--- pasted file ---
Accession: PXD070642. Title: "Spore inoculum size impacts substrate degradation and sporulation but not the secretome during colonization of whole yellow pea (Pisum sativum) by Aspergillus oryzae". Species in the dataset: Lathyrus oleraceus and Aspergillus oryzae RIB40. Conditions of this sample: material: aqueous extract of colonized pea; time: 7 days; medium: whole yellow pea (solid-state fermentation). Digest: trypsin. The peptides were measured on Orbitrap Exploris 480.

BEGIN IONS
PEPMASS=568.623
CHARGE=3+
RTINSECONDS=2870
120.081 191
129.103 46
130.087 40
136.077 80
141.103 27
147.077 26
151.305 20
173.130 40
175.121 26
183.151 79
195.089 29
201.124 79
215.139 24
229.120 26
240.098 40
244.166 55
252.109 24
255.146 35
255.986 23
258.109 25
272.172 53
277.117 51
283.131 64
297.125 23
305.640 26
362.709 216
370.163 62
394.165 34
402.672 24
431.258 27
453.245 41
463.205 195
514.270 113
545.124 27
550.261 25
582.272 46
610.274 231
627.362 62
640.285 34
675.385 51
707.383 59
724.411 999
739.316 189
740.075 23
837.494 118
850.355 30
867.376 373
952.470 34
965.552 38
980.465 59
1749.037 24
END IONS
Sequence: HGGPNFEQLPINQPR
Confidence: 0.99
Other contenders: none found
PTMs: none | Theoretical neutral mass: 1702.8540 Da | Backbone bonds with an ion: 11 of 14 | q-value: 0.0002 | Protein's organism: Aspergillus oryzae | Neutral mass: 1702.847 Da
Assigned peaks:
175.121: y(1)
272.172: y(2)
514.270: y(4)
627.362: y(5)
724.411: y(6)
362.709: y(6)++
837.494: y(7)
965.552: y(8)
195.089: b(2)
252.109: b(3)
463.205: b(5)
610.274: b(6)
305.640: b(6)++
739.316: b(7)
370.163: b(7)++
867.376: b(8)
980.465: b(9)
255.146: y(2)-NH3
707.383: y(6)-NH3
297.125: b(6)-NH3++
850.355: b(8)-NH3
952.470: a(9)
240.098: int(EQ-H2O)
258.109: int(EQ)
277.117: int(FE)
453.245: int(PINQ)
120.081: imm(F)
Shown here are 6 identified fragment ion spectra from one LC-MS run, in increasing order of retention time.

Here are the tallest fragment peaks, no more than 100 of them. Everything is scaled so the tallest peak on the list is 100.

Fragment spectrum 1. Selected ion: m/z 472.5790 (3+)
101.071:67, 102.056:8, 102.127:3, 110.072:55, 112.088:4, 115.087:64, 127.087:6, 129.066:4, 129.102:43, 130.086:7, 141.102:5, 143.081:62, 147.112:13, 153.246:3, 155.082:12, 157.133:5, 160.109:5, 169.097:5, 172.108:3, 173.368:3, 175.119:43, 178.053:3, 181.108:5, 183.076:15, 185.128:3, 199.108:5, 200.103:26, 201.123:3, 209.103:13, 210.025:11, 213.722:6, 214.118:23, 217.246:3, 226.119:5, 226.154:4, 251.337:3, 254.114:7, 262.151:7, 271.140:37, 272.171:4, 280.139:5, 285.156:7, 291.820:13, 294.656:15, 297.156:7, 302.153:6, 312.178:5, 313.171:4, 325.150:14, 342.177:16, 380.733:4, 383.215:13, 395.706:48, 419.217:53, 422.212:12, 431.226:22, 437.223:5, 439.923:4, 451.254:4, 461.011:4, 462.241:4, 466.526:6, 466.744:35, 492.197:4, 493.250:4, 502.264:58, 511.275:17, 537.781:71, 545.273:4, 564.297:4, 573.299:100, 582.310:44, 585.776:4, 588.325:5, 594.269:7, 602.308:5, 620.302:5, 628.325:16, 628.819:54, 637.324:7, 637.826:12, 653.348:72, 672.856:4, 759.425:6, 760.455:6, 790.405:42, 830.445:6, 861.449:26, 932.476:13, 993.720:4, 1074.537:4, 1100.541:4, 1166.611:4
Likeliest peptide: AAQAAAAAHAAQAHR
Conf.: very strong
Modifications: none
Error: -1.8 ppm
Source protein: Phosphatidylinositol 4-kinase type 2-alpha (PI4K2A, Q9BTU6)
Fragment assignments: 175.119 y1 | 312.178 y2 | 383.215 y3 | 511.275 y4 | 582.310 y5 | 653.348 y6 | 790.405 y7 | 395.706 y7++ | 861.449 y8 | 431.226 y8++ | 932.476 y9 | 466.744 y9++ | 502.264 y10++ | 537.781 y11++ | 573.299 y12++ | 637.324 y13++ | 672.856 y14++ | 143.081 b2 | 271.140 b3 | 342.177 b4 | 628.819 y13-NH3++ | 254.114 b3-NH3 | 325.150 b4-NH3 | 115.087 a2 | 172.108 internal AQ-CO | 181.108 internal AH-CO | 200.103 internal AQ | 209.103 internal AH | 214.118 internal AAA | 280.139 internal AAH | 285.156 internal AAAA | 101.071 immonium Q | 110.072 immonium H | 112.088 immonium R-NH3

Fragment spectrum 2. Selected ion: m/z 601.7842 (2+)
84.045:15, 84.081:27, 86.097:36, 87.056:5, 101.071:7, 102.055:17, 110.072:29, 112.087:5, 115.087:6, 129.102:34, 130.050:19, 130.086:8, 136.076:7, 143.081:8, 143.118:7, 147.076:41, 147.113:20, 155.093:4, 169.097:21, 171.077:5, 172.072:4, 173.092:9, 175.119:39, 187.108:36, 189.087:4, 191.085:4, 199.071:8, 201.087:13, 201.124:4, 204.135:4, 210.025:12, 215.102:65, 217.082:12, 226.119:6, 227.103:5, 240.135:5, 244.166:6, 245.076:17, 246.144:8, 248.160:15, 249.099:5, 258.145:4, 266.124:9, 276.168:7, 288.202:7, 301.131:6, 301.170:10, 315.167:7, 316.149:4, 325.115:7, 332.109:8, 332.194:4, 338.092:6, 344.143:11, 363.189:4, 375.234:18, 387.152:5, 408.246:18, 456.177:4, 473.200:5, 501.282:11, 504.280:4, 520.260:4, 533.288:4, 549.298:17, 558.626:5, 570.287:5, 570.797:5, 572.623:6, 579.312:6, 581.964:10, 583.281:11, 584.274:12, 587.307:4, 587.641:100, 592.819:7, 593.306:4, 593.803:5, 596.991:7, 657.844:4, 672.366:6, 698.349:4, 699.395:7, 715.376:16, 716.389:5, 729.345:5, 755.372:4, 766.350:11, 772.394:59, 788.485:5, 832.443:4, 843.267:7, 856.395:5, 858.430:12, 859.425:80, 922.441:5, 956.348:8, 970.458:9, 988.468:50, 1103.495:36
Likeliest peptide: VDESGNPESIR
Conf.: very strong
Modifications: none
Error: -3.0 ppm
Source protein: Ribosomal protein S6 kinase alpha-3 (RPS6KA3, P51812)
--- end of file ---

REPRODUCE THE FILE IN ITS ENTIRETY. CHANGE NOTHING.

Accession: PXD070642. Title: "Spore inoculum size impacts substrate degradation and sporulation but not the secretome during colonization of whole yellow pea (Pisum sativum) by Aspergillus oryzae". Species in the dataset: Lathyrus oleraceus and Aspergillus oryzae RIB40. Conditions of this sample: material: aqueous extract of colonized pea; time: 7 days; medium: whole yellow pea (solid-state fermentation). Digest: trypsin. The peptides were measured on Orbitrap Exploris 480.

BEGIN IONS
PEPMASS=568.623
CHARGE=3+
RTINSECONDS=2870
120.081 191
129.103 46
130.087 40
136.077 80
141.103 27
147.077 26
151.305 20
173.130 40
175.121 26
183.151 79
195.089 29
201.124 79
215.139 24
229.120 26
240.098 40
244.166 55
252.109 24
255.146 35
255.986 23
258.109 25
272.172 53
277.117 51
283.131 64
297.125 23
305.640 26
362.709 216
370.163 62
394.165 34
402.672 24
431.258 27
453.245 41
463.205 195
514.270 113
545.124 27
550.261 25
582.272 46
610.274 231
627.362 62
640.285 34
675.385 51
707.383 59
724.411 999
739.316 189
740.075 23
837.494 118
850.355 30
867.376 373
952.470 34
965.552 38
980.465 59
1749.037 24
END IONS
Sequence: HGGPNFEQLPINQPR
Confidence: 0.99
Other contenders: none found
PTMs: none | Theoretical neutral mass: 1702.8540 Da | Backbone bonds with an ion: 11 of 14 | q-value: 0.0002 | Protein's organism: Aspergillus oryzae | Neutral mass: 1702.847 Da
Assigned peaks:
175.121: y(1)
272.172: y(2)
514.270: y(4)
627.362: y(5)
724.411: y(6)
362.709: y(6)++
837.494: y(7)
965.552: y(8)
195.089: b(2)
252.109: b(3)
463.205: b(5)
610.274: b(6)
305.640: b(6)++
739.316: b(7)
370.163: b(7)++
867.376: b(8)
980.465: b(9)
255.146: y(2)-NH3
707.383: y(6)-NH3
297.125: b(6)-NH3++
850.355: b(8)-NH3
952.470: a(9)
240.098: int(EQ-H2O)
258.109: int(EQ)
277.117: int(FE)
453.245: int(PINQ)
120.081: imm(F)
Shown here are 6 identified fragment ion spectra from one LC-MS run, in increasing order of retention time.

Here are the tallest fragment peaks, no more than 100 of them. Everything is scaled so the tallest peak on the list is 100.

Fragment spectrum 1. Selected ion: m/z 472.5790 (3+)
101.071:67, 102.056:8, 102.127:3, 110.072:55, 112.088:4, 115.087:64, 127.087:6, 129.066:4, 129.102:43, 130.086:7, 141.102:5, 143.081:62, 147.112:13, 153.246:3, 155.082:12, 157.133:5, 160.109:5, 169.097:5, 172.108:3, 173.368:3, 175.119:43, 178.053:3, 181.108:5, 183.076:15, 185.128:3, 199.108:5, 200.103:26, 201.123:3, 209.103:13, 210.025:11, 213.722:6, 214.118:23, 217.246:3, 226.119:5, 226.154:4, 251.337:3, 254.114:7, 262.151:7, 271.140:37, 272.171:4, 280.139:5, 285.156:7, 291.820:13, 294.656:15, 297.156:7, 302.153:6, 312.178:5, 313.171:4, 325.150:14, 342.177:16, 380.733:4, 383.215:13, 395.706:48, 419.217:53, 422.212:12, 431.226:22, 437.223:5, 439.923:4, 451.254:4, 461.011:4, 462.241:4, 466.526:6, 466.744:35, 492.197:4, 493.250:4, 502.264:58, 511.275:17, 537.781:71, 545.273:4, 564.297:4, 573.299:100, 582.310:44, 585.776:4, 588.325:5, 594.269:7, 602.308:5, 620.302:5, 628.325:16, 628.819:54, 637.324:7, 637.826:12, 653.348:72, 672.856:4, 759.425:6, 760.455:6, 790.405:42, 830.445:6, 861.449:26, 932.476:13, 993.720:4, 1074.537:4, 1100.541:4, 1166.611:4
Likeliest peptide: AAQAAAAAHAAQAHR
Conf.: very strong
Modifications: none
Error: -1.8 ppm
Source protein: Phosphatidylinositol 4-kinase type 2-alpha (PI4K2A, Q9BTU6)
Fragment assignments: 175.119 y1 | 312.178 y2 | 383.215 y3 | 511.275 y4 | 582.310 y5 | 653.348 y6 | 790.405 y7 | 395.706 y7++ | 861.449 y8 | 431.226 y8++ | 932.476 y9 | 466.744 y9++ | 502.264 y10++ | 537.781 y11++ | 573.299 y12++ | 637.324 y13++ | 672.856 y14++ | 143.081 b2 | 271.140 b3 | 342.177 b4 | 628.819 y13-NH3++ | 254.114 b3-NH3 | 325.150 b4-NH3 | 115.087 a2 | 172.108 internal AQ-CO | 181.108 internal AH-CO | 200.103 internal AQ | 209.103 internal AH | 214.118 internal AAA | 280.139 internal AAH | 285.156 internal AAAA | 101.071 immonium Q | 110.072 immonium H | 112.088 immonium R-NH3

Fragment spectrum 2. Selected ion: m/z 601.7842 (2+)
84.045:15, 84.081:27, 86.097:36, 87.056:5, 101.071:7, 102.055:17, 110.072:29, 112.087:5, 115.087:6, 129.102:34, 130.050:19, 130.086:8, 136.076:7, 143.081:8, 143.118:7, 147.076:41, 147.113:20, 155.093:4, 169.097:21, 171.077:5, 172.072:4, 173.092:9, 175.119:39, 187.108:36, 189.087:4, 191.085:4, 199.071:8, 201.087:13, 201.124:4, 204.135:4, 210.025:12, 215.102:65, 217.082:12, 226.119:6, 227.103:5, 240.135:5, 244.166:6, 245.076:17, 246.144:8, 248.160:15, 249.099:5, 258.145:4, 266.124:9, 276.168:7, 288.202:7, 301.131:6, 301.170:10, 315.167:7, 316.149:4, 325.115:7, 332.109:8, 332.194:4, 338.092:6, 344.143:11, 363.189:4, 375.234:18, 387.152:5, 408.246:18, 456.177:4, 473.200:5, 501.282:11, 504.280:4, 520.260:4, 533.288:4, 549.298:17, 558.626:5, 570.287:5, 570.797:5, 572.623:6, 579.312:6, 581.964:10, 583.281:11, 584.274:12, 587.307:4, 587.641:100, 592.819:7, 593.306:4, 593.803:5, 596.991:7, 657.844:4, 672.366:6, 698.349:4, 699.395:7, 715.376:16, 716.389:5, 729.345:5, 755.372:4, 766.350:11, 772.394:59, 788.485:5, 832.443:4, 843.267:7, 856.395:5, 858.430:12, 859.425:80, 922.441:5, 956.348:8, 970.458:9, 988.468:50, 1103.495:36
Likeliest peptide: VDESGNPESIR
Conf.: very strong
Modifications: none
Error: -3.0 ppm
Source protein: Ribosomal protein S6 kinase alpha-3 (RPS6KA3, P51812)